With less traffic and fewer people on the streets of San Francisco this spring, the songs of resident male white-crowned sparrows became more audible despite actually being quieter, according to a report in Science today (September 24). The birds also increased in the bandwidth of their songs to include lower notes, which, according to experts, makes them more appealing to the females of the species.
“It’s a very nice paper,” says Hans Slabbekoorn, who studies the effects of noise on animal behavior at Leiden University and was not involved in the research. “The data are very convincing that these birds adjusted immediately to the lower noise levels.”
In cities that are normally bustling, the sudden shutdown of schools, shops, restaurants, and places of work in mid-march this year virtually eliminated the buzz of traffic, construction, and people almost overnight. In the relative quiet, city dwellers started noticing how noisy the birds were.
“There has been a lot of armchair observation going on that birds and other animals are being more active and are singing louder,” says ornithologist Mike Webster of Cornell University who also was not part of the research team. “To be honest, I put that down to people being at home more and paying attention more, but what these guys have shown pretty clearly is that the birds they studied really are singing differently . . . and are responding very strongly and very quickly to all the COVID-19–induced shutdowns.”
I think there will be increased interest in minimizing our own acoustic footprint.—Mike Webster, Cornell University
The “guys” to whom Webster refers are animal communication researcher Elizabeth Derryberry of the University of Tennessee and colleagues. Derryberry has been studying and comparing the songs of male white-crowned sparrows (Zonotrichia leucophrys) in the noisy urban environments and quiet rural settings around San Francisco for a number of years. The female sparrows rarely sing.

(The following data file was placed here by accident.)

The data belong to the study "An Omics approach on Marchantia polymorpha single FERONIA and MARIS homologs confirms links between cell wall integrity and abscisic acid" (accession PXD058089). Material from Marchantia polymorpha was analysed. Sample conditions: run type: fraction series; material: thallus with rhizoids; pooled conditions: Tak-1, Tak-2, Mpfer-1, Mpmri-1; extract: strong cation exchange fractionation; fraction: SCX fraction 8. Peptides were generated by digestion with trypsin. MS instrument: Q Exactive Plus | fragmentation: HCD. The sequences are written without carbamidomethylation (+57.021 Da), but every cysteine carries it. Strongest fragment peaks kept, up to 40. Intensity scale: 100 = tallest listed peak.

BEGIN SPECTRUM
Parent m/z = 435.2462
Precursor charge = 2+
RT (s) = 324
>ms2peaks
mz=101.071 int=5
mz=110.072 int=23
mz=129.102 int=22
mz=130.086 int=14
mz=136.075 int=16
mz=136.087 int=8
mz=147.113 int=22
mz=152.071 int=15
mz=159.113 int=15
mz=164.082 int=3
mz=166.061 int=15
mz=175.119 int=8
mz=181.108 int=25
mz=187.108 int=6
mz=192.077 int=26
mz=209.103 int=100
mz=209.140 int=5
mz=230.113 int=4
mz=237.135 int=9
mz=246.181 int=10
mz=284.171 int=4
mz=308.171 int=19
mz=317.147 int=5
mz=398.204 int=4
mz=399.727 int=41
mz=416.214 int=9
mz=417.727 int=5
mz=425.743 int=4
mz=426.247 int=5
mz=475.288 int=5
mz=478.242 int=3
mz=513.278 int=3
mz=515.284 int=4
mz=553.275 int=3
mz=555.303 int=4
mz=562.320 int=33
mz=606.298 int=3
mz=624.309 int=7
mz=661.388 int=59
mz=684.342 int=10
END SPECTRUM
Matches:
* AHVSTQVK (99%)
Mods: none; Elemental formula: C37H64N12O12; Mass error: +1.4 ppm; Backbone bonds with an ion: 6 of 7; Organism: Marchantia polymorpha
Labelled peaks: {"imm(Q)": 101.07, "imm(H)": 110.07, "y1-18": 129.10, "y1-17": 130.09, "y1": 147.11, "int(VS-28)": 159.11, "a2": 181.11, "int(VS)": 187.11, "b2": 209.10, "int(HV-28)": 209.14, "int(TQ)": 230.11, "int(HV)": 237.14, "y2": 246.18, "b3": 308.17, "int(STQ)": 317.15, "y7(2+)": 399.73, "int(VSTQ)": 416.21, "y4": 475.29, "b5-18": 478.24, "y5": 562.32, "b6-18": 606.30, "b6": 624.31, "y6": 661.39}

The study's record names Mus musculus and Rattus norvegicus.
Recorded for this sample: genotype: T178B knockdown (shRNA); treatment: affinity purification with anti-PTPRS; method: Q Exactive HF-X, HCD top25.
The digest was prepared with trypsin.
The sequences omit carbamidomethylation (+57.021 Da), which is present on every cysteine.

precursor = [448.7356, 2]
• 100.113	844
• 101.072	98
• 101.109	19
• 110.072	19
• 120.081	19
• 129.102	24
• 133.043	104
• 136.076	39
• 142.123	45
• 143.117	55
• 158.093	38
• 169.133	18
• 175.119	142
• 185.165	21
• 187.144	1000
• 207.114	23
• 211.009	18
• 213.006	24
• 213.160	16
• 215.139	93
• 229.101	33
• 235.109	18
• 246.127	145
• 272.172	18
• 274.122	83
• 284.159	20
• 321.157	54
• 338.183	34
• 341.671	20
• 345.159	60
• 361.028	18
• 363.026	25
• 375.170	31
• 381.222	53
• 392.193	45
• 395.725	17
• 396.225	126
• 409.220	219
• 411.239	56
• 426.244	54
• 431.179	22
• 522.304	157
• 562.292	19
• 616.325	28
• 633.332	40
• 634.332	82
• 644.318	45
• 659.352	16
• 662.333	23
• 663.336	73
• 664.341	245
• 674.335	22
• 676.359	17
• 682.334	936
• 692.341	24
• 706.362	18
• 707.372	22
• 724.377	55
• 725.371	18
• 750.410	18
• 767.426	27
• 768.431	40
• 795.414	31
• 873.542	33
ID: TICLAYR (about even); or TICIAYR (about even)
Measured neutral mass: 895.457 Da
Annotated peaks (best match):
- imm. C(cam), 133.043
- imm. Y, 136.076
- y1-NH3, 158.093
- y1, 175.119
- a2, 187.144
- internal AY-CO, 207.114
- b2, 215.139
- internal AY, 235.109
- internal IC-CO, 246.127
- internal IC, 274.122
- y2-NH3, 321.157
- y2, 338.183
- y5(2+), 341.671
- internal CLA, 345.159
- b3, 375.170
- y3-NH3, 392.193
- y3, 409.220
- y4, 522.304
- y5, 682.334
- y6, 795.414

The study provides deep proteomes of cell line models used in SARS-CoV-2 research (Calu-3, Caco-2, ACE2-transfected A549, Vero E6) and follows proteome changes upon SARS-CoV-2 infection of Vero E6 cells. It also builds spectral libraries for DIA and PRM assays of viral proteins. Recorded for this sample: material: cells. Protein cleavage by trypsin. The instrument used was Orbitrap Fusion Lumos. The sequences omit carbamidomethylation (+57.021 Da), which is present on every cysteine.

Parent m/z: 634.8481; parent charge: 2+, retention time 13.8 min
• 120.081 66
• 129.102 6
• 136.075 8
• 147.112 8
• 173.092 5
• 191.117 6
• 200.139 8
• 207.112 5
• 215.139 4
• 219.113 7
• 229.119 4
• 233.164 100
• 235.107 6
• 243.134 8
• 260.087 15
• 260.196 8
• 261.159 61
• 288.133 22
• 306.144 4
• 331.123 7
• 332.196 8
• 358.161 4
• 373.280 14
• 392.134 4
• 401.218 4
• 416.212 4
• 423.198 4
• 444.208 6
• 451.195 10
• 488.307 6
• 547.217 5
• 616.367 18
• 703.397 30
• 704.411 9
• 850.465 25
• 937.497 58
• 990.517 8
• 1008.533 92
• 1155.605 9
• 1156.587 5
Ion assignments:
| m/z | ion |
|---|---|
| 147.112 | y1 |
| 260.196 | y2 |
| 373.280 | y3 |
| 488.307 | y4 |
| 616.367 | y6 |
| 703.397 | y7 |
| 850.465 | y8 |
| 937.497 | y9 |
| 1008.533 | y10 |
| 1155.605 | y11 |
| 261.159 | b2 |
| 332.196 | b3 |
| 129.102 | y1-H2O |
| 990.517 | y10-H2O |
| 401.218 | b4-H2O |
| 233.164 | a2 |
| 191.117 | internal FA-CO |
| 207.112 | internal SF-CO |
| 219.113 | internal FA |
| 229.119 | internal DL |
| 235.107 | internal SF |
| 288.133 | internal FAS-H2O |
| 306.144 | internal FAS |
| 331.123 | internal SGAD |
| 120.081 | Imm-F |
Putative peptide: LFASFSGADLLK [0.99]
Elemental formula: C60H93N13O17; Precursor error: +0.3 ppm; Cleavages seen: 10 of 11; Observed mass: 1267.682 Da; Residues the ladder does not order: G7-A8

“These authors were in a perfect position because they had all this pre-pandemic, highly quantitative data,” says Jeff Podos of the University of Massachusetts who studies songbird communication and was not part of the research team. For them, he says, “a really nice opportunity presented itself from amidst the grim news of the pandemic.”
A unique opportunity it may have been, but Derryberry was initially too preoccupied to notice, she confesses. “I was at home with a two-year-old and an eight-year-old and trying to keep working . . . and to [deal with] virtual school. We all were, I think, slightly bamboozled by this [shutdown].”
It wasn’t until she saw some pictures of San Francisco’s Golden Gate Bridge on social media that the penny dropped, she says. “I was like, ‘Oh, it’s really empty.’”
Although Derryberry was in Tennessee, unable to fly to California, Jennifer Phillips, who had studied the sparrows for her PhD with Derryberry, was nearby at California Polytechnic State University, a few hours south of San Francisco, working as a postdoc in the lab of Clinton Francis.